Why is Butch Guice's exacting art so well-suited for Archangel's pages?

WG: At this point, it's become impossible for me to imagine Archangel minus Butch. I have to be able to visualize what I'm writing, as I write it, or it just doesn't happen, and I guess you could say I visualize at high resolution. Butch's art is wonderfully high-res, but it's so many other things as well. In the course of watching him draw the comic, his vision has completely replaced whatever I originally saw, but it's done that by being at once entirely sympathetic to our script and so brilliantly his own thing. 


Your influence on manga, anime and American comics is unsurpassed.  When you look back, how do you see your ideas and concepts integrated into the evolving medium?

WG: Thanks, but (fortunately!) I'm unable to see it that way. I think it's a matter of my having been very much of my time, as were lots of other people, including the ones who were writing and drawing comics. I remember reading Watchmen for the first time, and not being so much amazed as just nodding: "It's sure as hell happening here too." But it sure wasn't happening because of me. It was just happening!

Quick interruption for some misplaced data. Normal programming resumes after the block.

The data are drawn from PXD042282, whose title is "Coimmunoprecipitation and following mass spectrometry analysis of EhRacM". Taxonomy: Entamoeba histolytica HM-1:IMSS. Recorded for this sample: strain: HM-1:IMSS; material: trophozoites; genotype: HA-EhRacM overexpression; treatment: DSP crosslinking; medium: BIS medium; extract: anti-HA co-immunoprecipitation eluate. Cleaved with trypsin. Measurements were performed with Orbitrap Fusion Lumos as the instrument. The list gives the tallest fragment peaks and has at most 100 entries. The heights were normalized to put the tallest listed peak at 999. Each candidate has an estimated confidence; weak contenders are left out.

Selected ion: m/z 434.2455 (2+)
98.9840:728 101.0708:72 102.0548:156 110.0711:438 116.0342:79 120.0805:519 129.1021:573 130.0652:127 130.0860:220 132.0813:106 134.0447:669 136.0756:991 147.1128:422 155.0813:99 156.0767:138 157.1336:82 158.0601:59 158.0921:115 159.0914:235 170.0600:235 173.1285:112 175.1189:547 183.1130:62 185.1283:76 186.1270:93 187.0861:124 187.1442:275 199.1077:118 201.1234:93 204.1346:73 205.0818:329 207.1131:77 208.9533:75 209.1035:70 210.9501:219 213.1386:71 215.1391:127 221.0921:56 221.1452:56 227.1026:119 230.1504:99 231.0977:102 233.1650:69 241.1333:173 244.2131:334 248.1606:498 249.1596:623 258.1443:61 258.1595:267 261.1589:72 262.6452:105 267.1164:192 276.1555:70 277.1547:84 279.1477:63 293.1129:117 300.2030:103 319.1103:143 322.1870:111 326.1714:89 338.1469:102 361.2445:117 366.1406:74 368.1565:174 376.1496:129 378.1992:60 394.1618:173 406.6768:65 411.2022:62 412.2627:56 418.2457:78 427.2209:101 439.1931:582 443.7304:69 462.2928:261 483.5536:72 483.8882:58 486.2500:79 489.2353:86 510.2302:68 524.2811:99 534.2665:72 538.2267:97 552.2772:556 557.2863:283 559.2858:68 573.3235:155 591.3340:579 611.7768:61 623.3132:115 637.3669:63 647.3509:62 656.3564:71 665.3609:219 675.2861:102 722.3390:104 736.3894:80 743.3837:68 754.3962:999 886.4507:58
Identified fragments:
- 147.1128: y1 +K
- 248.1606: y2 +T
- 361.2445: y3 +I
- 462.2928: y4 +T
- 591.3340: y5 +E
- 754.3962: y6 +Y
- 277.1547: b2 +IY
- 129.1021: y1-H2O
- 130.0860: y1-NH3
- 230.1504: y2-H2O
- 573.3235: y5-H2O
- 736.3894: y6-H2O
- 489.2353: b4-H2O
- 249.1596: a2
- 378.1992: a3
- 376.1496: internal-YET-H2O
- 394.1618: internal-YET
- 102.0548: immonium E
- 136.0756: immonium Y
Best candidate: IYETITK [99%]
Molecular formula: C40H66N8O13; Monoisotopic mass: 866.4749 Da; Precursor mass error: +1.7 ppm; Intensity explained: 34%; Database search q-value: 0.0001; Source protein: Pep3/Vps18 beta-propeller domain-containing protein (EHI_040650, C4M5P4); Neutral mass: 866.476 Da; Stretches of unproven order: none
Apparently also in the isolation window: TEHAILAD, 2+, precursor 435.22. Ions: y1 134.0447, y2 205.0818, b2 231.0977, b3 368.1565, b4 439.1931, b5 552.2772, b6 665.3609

Will you make another venture into comic books or are you headed back to novels?

WG: Archangel has been a really enjoyable experience, relatively low-stress compared to getting a new novel out. Butch is, as we've discussed, amazing, and everyone I've worked with at IDW has been hugely helpful, super-professional, and fun to work with. So mainly I'm scared that this has spoiled me for comics by setting the bar impossibly high. But it's certainly put the medium on the table for me, in lots of ways I would never have expected.